Human LAG-3 Antibody
Human LAG-3 Antibody Summary
Accession # P18627
Please Note: Optimal dilutions should be determined by each laboratory for each application. General Protocols are available in the Technical Information section on our website.
Preparation and Storage
- 12 months from date of receipt, -20 to -70 °C as supplied.
- 1 month, 2 to 8 °C under sterile conditions after reconstitution.
- 6 months, -20 to -70 °C under sterile conditions after reconstitution.
LAG-3 (Lymphocyte activation gene-3), also known as CD223, is a member of the immunoglobulin superfamily (IgSF). The mature LAG-3 protein is a 496 amino acid (aa) membrane protein with a 421 aa extracellular region which contains four IgSF domains, a 21 aa transmembrane region and a 54 aa cytoplasmic region. The extracellular domain of human and mouse LAG-3 share 69% amino acid sequence identity. LAG-3 and CD4 molecules share 20% aa sequence homology but have a similar structure (1, 2). Both molecules bind to MHC class II. LAG-3 binds to MHC class II with higher affinity compared to CD4. LAG-3 is an activation-induced molecule, expressed on activated T cells and NK cells, but not on resting T cells. Studies using LAG-3 -/- mice have shown significant delay of T cell apoptosis following antigen stimulation and increased size of memory T cells pool following infection (3, 4). It also has been reported that anti-LAG-3 antibodies up-regulate T cell activation by blocking interaction of LAG-3 and MHC class II. The study has demonstrated that LAG-3 is selectively expressed on activated CD4+CD25+ TReg cells and plays a role in their suppressive activity (5). This evidence indicated, unlike the interaction of CD4 with MHC class II that plays a positive role in T cell activation, LAG-3 binds to MHC class II and negatively regulates T cell activation through LAG-3 signaling. On the other hand, studies have shown that binding of LAG-3 to MHC class II molecules on antigen presenting cells induce maturation of dendritic cells and cytokine secretion by monocytes through MHC class II signal transduction (6). Taken together, LAG-3 may have two major functions, it negatively regulates T cells activation through LAG-3 signaling and stimulates antigen presenting cells which express MHC class II.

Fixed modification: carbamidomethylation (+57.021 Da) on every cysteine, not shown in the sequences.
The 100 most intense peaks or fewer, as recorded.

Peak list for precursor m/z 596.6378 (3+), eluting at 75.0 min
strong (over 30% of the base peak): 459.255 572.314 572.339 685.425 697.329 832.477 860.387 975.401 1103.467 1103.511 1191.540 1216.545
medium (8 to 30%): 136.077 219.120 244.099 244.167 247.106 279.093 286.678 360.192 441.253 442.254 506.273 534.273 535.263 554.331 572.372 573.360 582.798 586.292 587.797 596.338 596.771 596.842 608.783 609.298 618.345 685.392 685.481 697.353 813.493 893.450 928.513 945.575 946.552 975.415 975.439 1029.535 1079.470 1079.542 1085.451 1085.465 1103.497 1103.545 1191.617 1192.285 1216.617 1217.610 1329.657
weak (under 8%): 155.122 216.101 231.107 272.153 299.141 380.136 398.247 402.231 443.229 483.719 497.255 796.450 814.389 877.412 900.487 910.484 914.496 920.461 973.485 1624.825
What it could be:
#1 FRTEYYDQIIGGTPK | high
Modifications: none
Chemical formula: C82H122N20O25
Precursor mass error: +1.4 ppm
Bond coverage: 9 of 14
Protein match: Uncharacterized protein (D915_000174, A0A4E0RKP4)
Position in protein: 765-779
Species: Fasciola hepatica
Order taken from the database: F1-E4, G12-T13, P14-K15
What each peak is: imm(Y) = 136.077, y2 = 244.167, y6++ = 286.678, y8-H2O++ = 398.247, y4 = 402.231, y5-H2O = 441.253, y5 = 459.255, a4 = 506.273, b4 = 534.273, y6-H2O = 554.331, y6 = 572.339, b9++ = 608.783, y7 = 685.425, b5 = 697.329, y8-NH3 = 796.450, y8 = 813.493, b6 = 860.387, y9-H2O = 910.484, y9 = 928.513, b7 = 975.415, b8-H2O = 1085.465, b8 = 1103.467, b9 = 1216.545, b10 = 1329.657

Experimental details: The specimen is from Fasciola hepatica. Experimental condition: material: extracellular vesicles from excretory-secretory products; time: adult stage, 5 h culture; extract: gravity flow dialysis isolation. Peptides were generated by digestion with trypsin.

- Triebel, F. et al. (1990) J. Exp. Med. 171:1393.
- Baixeras, E. et al. (1992) J. Exp. Med 176:327.
- Workman, C.J. and D.A. Vignali (2003) Eur. J. Immunol. 33:970.
- Workman, C.J. et al. (2004) J. Immunol. 172:5450.
- Huang, C.T. et al. (2004) Immunity 21:503.
- Andreae, S., Buisson, S. and F. Triebel (2003) Blood 102:2130.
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